Demand is not a single-dimensional issue, and it can be impacted by a range of factors. By using data points from multiple sources — the majority of which are not health-related and include socioeconomic and demographic considerations — AI company Macro-Eyes’ machine-learning technology was able to reduce the misallocation to 2.42 vials per 100 in Tanzania, without relying on the country’s registry or facility utilization data.
2. Reporting substandard medicines
Substandard medicines cause harm to people, as well as death. The World Health Organization estimates that 1 in 10 medicines in LMICs are estimated to be substandard or falsified, which is why it has established the Medical Product Rapid Alert. Reporting confirmed cases of substandard medicines in a timely manner to the relevant authority is crucial to allow withdrawal from the market as quickly as possible.
To protect citizens, regulators impose testing for imported pharmaceutical products, which unfortunately delays supply to needy patients and increases supply chain costs. By using AI techniques, a specialist may set statistical limits to reduce the testing samples and decrease the testing period while conforming to regulatory requirements.
Furthermore, should a defect arise, the use of AI on traceability and serialization could allow pharmaceutical companies to pinpoint exactly where any contamination or defect originated in the supply chain, allowing teams to correct around the issue more efficiently without ordering massive recalls of drug batches, which would create cascading roadblocks to patient care. AI, combined with analytics, helps make precise decisions while improving efficiencies.
3. Ensuring continuous supply
Ensuring continuous supply and providing emergency humanitarian relief are often compromised by the complexity of supply chains. AI systems have the ability to provide autonomous supply operation where decisions about allocating materials and distributing products are being made, from active pharmaceutical ingredient shortages to temperature management.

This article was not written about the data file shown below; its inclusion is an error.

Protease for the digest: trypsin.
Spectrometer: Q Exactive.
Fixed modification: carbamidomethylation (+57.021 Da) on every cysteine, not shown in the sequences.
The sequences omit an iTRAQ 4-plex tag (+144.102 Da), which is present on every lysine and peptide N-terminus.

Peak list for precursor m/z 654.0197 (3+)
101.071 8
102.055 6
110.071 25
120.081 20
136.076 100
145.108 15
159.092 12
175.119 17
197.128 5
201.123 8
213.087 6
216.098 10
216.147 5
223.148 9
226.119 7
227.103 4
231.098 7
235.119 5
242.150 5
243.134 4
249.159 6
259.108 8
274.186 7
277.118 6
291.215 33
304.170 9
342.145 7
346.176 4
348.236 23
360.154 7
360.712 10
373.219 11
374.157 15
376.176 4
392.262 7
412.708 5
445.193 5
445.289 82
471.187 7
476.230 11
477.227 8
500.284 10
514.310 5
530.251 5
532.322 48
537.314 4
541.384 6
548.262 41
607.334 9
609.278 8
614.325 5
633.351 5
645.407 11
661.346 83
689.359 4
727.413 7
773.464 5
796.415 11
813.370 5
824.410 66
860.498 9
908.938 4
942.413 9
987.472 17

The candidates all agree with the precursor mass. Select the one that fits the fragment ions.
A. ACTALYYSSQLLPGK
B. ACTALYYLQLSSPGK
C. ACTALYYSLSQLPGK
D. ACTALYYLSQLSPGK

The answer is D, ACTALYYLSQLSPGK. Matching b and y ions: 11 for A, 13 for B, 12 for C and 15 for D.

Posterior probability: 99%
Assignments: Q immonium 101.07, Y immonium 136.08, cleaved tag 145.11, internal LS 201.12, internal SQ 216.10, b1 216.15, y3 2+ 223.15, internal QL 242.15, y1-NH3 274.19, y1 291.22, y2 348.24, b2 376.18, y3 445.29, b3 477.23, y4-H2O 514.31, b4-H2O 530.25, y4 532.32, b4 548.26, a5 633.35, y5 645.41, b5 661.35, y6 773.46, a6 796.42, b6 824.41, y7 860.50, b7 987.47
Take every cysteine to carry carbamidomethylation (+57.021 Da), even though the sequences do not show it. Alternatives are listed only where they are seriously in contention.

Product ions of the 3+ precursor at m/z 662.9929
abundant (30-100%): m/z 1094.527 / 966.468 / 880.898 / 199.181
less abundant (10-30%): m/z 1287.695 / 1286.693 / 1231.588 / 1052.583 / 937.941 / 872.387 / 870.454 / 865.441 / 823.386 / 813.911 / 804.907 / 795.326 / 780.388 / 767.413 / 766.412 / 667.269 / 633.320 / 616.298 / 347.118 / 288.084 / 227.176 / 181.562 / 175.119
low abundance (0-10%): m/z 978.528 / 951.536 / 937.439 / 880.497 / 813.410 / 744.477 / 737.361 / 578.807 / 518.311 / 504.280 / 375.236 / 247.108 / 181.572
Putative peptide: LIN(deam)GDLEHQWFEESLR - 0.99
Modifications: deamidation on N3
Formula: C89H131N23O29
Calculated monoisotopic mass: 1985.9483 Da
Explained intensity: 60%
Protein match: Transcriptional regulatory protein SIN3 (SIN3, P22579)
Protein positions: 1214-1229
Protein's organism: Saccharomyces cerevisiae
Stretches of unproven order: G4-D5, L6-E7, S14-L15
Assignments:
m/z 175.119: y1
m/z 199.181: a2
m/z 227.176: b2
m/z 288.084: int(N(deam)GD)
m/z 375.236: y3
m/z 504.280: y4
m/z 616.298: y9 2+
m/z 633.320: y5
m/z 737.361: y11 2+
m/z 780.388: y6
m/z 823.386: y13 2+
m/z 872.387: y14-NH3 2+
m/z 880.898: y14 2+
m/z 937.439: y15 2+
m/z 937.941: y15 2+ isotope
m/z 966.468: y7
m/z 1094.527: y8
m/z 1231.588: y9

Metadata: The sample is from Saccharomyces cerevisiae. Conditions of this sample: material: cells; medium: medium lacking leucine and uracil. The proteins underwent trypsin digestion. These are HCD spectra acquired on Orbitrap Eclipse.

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Sensors and algorithms matched throughout the supply chain allow for real-time visibility of supply chain performance while accounting for reserves. In the event of a natural catastrophe destroying a drug supply, for example, the system could determine the most efficient way to produce or distribute the product, as needed.
These systems would allow the prevention and mediation of global drug shortages, such as a shortage of benzathine penicillin that affected more than 39 countries in 2017, putting millions of lives at risk across the globe.
Developing autonomous and intelligent supply operations adapted to the realities of low- and middle-income countries is a hard task. However, “94% of healthcare executives report that the pace of innovation in their organization has accelerated over the past three years due to emerging technologies,” according to the “Digital Health Tech Vision” report.
These include so-called extended reality, quantum computing, distributed ledger technology, and AI. Of all four, 41% of health care executives named AI as the one technology with the greatest impact on their organization over the next three years. Its ability to automate business functions and scan unprecedented amounts of data offers promising potential.
There is no one-size-fits-all strategy for improving access to medicine in LMICs. As the pharmaceutical industry furthers its exploration in AI, companies investing in and leveraging the power of this technology for access could be at the forefront of what may set a new standard for the industry.